Tag Archives: twitter

Decreasing 64-bit Tweet ID in JavaScript

As some of you might know, JavaScript is only able to handle integers up to 53-bit in size. This post, Working with large integers in JavaScript (which is a part of Numbers series) does a great job at explaining general concepts on dealing with large numbers in JS.

64-bit Tweet ID is "rounded" in JS

64-bit Tweet ID is “rounded” in JS

I had to do some research on the topic when I was re-writing some JavaScript code responsible for handling Twitter search in Storify editor: we had tweet duplicates in results! In this article, Working with Timelines, Twitter official documentation says:

Environments where a Tweet ID cannot be represented as an integer with 64 bits of precision (such as JavaScript) should skip this step.

So true, because id and id_str fields in a Twitter API response were different. Apparently, JavaScript engine just “rounds” inappropriately large numbers. :-( The task was complicated by the fact that I needed to subtract 1 from the last tweet’s ID to prevent its reappearance in a second search response. After the subtraction I could have easily passed the value to max_id parameter of Twitter API.

I’ve come across different solutions, but decided to write my own function which is simple to understand and not heavy on resources. Here is a script to decrease tweet ID which is a 64-bit number in JavaScript without libraries or recursion, to use with max_id or since_id in Twitter API:

function decStrNum (n) {
    n = n.toString();
    var result=n;
    var i=n.length-1;
    while (i>-1) {
      if (n[i]==="0") {
        i --;
      else {
        return result;
    return result;

To check if it works, you can run these logs:


Alternative solution which I’ve found in a StackOverflow question was suggested by Bob Lauer, but it involves recursion and IMHO is more complicated:

function decrementHugeNumberBy1(n) {
    // make sure s is a string, as we can't do math on numbers over a certain size
    n = n.toString();
    var allButLast = n.substr(0, n.length - 1);
    var lastNumber = n.substr(n.length - 1);

    if (lastNumber === "0") {
        return decrementHugeNumberBy1(allButLast) + "9";
    else {      
        var finalResult = allButLast + (parseInt(lastNumber, 10) - 1).toString();
        return trimLeft(finalResult, "0");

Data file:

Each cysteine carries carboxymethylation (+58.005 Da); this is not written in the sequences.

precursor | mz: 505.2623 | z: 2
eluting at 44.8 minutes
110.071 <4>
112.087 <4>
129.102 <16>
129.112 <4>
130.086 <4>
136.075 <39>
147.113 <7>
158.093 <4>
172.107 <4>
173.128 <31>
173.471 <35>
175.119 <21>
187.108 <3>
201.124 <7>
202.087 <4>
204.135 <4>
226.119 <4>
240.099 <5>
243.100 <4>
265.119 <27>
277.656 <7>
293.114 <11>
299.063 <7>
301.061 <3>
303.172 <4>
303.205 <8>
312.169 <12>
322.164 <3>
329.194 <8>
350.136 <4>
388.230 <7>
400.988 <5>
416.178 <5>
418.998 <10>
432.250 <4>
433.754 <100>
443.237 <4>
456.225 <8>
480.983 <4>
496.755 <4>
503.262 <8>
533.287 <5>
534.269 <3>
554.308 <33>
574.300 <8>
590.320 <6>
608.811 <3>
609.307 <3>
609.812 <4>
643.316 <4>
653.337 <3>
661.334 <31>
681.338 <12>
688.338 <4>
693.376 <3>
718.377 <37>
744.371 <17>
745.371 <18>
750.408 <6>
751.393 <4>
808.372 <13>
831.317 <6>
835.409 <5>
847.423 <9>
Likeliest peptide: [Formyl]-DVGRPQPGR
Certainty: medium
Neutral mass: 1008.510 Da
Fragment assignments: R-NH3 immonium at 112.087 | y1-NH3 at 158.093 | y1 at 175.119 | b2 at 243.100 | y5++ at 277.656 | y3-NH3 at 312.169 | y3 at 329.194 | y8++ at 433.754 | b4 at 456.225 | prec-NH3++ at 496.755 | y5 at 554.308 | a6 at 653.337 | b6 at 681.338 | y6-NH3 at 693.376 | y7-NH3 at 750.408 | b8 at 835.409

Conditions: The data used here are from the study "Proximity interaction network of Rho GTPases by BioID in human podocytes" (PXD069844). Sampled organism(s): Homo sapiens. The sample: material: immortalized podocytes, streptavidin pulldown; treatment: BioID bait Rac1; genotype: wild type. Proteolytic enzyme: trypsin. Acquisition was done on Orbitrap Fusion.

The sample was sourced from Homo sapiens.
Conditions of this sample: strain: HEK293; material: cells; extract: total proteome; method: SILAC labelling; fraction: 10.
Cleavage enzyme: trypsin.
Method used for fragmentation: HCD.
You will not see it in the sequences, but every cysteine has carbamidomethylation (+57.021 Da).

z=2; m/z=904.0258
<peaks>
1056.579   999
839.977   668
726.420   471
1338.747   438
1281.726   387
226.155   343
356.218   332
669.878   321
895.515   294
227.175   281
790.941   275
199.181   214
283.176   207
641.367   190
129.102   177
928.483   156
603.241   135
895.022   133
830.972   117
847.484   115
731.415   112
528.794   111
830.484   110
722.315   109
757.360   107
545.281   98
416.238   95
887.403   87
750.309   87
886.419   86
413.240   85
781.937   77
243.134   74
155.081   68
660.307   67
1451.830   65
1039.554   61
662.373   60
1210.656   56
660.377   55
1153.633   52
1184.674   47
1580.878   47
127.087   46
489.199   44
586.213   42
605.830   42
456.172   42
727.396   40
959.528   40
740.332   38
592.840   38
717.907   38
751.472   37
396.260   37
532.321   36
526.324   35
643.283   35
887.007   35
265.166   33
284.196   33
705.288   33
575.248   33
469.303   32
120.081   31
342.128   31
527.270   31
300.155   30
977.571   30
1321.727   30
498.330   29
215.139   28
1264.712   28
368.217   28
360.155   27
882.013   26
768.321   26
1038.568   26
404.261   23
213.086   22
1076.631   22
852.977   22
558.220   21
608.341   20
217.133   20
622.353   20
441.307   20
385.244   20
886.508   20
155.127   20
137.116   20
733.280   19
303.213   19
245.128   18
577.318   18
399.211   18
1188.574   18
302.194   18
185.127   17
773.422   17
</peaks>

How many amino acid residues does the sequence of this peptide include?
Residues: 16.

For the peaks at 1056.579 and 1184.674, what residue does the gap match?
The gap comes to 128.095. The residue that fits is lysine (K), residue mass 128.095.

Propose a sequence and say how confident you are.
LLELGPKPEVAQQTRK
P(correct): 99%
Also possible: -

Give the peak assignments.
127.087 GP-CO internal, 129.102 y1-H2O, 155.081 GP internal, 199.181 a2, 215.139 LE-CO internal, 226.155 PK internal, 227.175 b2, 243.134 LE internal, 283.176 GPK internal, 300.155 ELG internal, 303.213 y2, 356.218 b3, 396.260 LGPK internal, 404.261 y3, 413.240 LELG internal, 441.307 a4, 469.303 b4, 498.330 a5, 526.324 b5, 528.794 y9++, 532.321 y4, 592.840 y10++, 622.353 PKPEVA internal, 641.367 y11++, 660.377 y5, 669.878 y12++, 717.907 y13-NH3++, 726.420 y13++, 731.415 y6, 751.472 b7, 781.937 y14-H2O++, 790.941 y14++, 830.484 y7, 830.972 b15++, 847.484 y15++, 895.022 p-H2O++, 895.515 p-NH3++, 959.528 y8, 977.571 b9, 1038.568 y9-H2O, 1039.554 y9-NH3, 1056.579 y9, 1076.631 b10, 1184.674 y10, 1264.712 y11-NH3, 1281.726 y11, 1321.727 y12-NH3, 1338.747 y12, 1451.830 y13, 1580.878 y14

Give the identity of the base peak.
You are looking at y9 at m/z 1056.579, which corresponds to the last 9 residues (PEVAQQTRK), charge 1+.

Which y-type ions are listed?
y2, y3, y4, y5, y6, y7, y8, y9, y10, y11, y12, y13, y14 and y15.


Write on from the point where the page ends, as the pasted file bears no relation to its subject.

function trimLeft(s, c) {
    var i = 0;
    while (i < s.length && s[i] === c) {

    return s.substring(i);

Now, if you’re the type of person who likes to shoot sparrows with a howitzer, there are full-blown libraries to handle operations on large numbers in JavaScript; just to name a few: BigInteger, js-numbers and javascript-bignum.

My Social Media Policies

Social media is developing rapidly. Only 5–10 years ago our lives and communications didn’t spin around Facebook, Twitter, Instagram and Path. I consider myself being somewhere in the middle of the adoption curve because two years ago I had less than 200 Facebook friends and no Twitter or Instagram accounts. Nevertheless, I find social networks greatly enhancing my life and allowing me to communicate better and more efficient with the people who are on these networks.

Social Media

Social Media


I request to be friends with any person I’ve met in real life. This is my way of introducing myself. I rarely friend people I’ve never met in real life.


I follow all my friends and any interesting company or person.


I post my own photos and almost none of them depict any of my friends.

Google Plus

I put in my circles and follow all of my friends and some of the people with whom we’ve exchanged emails.


I connect to anybody with whom we’ve exchanged communication means.

Foursquare and Path

I follow my real friends and don’t let strangers for geosecurity reasons.


I follow random people mainly based on contents of their boards.

Here, in the Silicon Valley and San Francisco, it’s often easy to forget that there’re some people who are not on social networks yet. Saying that, I think it would be a hard thing for me to be a real friend with somebody who doesn’t have a Facebook account — it’s just weird!